Bitcoin price is at a relatively inexpensive place:
A recent report from Pantera Capital said moves in the debt market and the Fed’s shifting monetary policy could be the fodder that fuels Bitcoin’s next monster rally.
The value of bitcoin price has been remarkably stable since the beginning of the year, following significant price drops at the end of 2021 that took it from around $67,000 at the beginning of November to $46,000 by the end of December
There has been a lot of focus on the performance of the stock and cryptocurrency markets over the past year or two as the trillions of dollars that have been printed into existence since the start of the COVID pandemic have driven new all-time highs, but analysts are now increasingly sounding the alarm over warning signs coming from the debt market.
Despite holding interest rates at record low levels, the cracks in the system have become more prominent as yields for U.S. Treasury Bonds “have been rising dramatically” according to markets analyst Dylan LeClair, who posted the following chart showing the rise.
“Since November yields have been rising dramatically — bond investors begun to realize that w/ inflation at 40-year highs, they are sitting in contracts programmed to decline in purchasing power.”
This development marks a first for the U.S. debt markets as noted in the February letter to investors released by Pantera Capital, which stated “there has never been a time in history with year-over-year inflation at 7.5% and Fed funds at ZERO.”
Matters get even worse when looking at real rates, or the interest rate one gest after inflation, which Panteral Capital indicated is “at negative 5.52%, a 50-year low.”
Pantera Capital said,
“The Fed’s manipulation of the U.S. Treasury and mortgage bond market is so extreme that is it now $15 TRILLION overvalued (relative to the 50-year average real rate).”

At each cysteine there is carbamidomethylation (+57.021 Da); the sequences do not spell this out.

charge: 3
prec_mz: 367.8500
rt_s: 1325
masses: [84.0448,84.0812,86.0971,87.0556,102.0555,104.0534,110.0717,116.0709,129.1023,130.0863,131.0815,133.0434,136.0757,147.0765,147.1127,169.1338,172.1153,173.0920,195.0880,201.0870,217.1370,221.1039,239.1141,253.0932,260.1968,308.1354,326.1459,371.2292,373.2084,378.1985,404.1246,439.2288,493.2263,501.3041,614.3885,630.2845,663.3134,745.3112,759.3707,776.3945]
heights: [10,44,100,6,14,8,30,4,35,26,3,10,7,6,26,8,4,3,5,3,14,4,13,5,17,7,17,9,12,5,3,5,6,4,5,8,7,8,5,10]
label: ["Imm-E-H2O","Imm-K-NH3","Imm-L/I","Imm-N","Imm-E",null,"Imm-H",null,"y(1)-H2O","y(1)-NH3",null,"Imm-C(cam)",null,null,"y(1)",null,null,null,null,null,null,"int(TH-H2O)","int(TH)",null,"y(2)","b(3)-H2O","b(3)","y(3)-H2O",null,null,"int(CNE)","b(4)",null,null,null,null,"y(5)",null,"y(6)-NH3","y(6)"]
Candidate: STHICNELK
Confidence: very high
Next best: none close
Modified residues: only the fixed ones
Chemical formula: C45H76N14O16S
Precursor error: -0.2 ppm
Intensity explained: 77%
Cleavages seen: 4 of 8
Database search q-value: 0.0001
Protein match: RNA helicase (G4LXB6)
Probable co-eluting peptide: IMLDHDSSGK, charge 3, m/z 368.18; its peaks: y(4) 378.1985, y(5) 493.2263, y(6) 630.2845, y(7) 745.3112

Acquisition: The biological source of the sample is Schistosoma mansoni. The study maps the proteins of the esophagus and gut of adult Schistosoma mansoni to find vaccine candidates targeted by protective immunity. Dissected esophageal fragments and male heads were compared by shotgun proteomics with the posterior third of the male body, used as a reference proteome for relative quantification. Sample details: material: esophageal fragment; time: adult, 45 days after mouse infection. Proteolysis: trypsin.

At the same time as treasury bond yields have been rising, Bitcoin (BTC) and altcoin prices have steadily fallen, with BTC now down more than 45% since Nov. 10.
The declines in the crypto market have thus far been highly correlated with the traditional markets as noted by Pantera Capital, but that could soon change as “crypto tends to be correlated with them for a period of roughly 70 days, so a bit over two months, and then it begins to break its correlation.”
According to Pantera’s report,
“And so we think over the next number of weeks, crypto is basically going to decouple from traditional markets and begin to trade on its own again.”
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Rising rates will be good for Bitcoin Price
Despite the weakness seen in BTC since the talk of rising interest rates began, the situation could soon improve according to Pantera Capital, which warned that “10-year interest rates are going to triple — from 1.34% to something like 4%–5%.”
Based on the well known saying to “be fearful when others are greedy, and greedy when others are fearful,” this might be the opportune time to accumulate BTC because its “four-year-on-year return is at the lowest end of its historical range” according to Dan Morehead, CEO of Pantera Capital, who posted the following chart suggesting that Bitcoin “seems cheap” and “doesn’t look overvalued.”
“Once people do have a little bit of time to think this through, they’re going to realize that if you look at all the different asset classes, blockchain is the best relative asset class in a rising rate environment.”
When it comes to a timeline to recovery, Morehead suggested that the turnaround could come sooner than many expect and only be a matter of “weeks or a couple of months until we’re rallying very strongly.”
“We are quite bullish on the market, and we think prices are at a relatively inexpensive place.”
The overall cryptocurrency market cap now stands at $1.722 trillion and Bitcoin’s dominance rate is 41.6%.
The information presented is not intended to be used as the sole basis of any investment decisions, nor should it be construed as advice designed to meet the investment needs of any particular investor. Nothing provided shall constitute financial, tax, legal, or accounting advice or individually tailored investment advice. This information is for educational purposes only.